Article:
SubjectExtreme Nano-Optics Enabled by Ultrasmooth Metals and ALD TechnologiesA Cross-Layer Approach to Faster CNN Training
Date2020.01.07 (Tue) 16:00
SpeakerProfessor Sang-Hyun Oh (University of Minnesota)
PlaceE3-2, # 2216
Plasmonic devices can beat the diffraction limit and confine electromagnetic waves into nanometer-scale gaps. Precise and high-throughput fabrication of such extreme nanophotonic structures is challenging with even the most advanced electron-beam lithography tool. I will present unconventional approaches to produce ultranarrow plasmonic gaps by leveraging mature silicon processing technologies.
Template stripping  has enabled rapid production of atomically smooth patterned metals and ultrasharp tips. In this process, instead of directly patterning metal films, which are difficult to plasma-etch, we engineer inverse patterns in a silicon wafer. After metal deposition and peeling, ultrasmooth patterns in the silicon wafer are replicated onto a metal film. Ultrasmooth patterned metals have been used for near-field imaging, biosensing, and graphene plasmonics .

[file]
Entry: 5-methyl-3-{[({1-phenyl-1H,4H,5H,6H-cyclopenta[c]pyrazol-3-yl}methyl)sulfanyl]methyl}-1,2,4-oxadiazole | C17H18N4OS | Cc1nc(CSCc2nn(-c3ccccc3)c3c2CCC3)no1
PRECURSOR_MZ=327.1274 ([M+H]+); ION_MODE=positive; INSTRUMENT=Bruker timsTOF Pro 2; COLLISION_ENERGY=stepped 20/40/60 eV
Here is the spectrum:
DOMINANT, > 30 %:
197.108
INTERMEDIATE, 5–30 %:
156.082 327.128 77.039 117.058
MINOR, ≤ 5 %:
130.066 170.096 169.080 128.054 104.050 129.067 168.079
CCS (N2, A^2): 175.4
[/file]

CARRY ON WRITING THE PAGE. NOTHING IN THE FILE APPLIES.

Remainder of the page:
I will discuss lithographic patterning applications of ALD - atomic layer lithography – developed in our group. Using this unconventional approach, we have demonstrated wafer-scale production of centimeter-long and sub-10-nm wide gaps in various metals for sensing, optical trapping of biomolecules, and silicon-photonics-integrated plasmonic sensors.
 P. Nagpal, N. C. Lindquist, S.-H. Oh, D. J. Norris, Science (2009) 325, 594.
 I.-H. Lee, D. Yoo, Ph. Avouris, T. Low, S.-H. Oh. Graphene acoustic plasmon resonator for ultrasensitive infrared spectroscopy. Nature Nanotechnology (2019) 14-313.
Sang-Hyun Oh obtained his B.S. in Physics from KAIST and Ph.D. in Applied Physics from Stanford University (advisor: Jim Plummer). After postdoctoral research at Bell Labs, Agere Systems, and UC Santa Barbara, he joined the ECE department at the University of Minnesota in 2006. Currently he is a Distinguished McKnight University Professor and a Bordeau Endowed Chair, and directs a lab focused on nanofabrication, biosensing, and nano-optics. He is a recipient of faculty awards from the Office of Naval Research, DARPA, NSF, ACS, and 3M. He was a visiting professor at Imperial College London and ETH Zurich in 2014.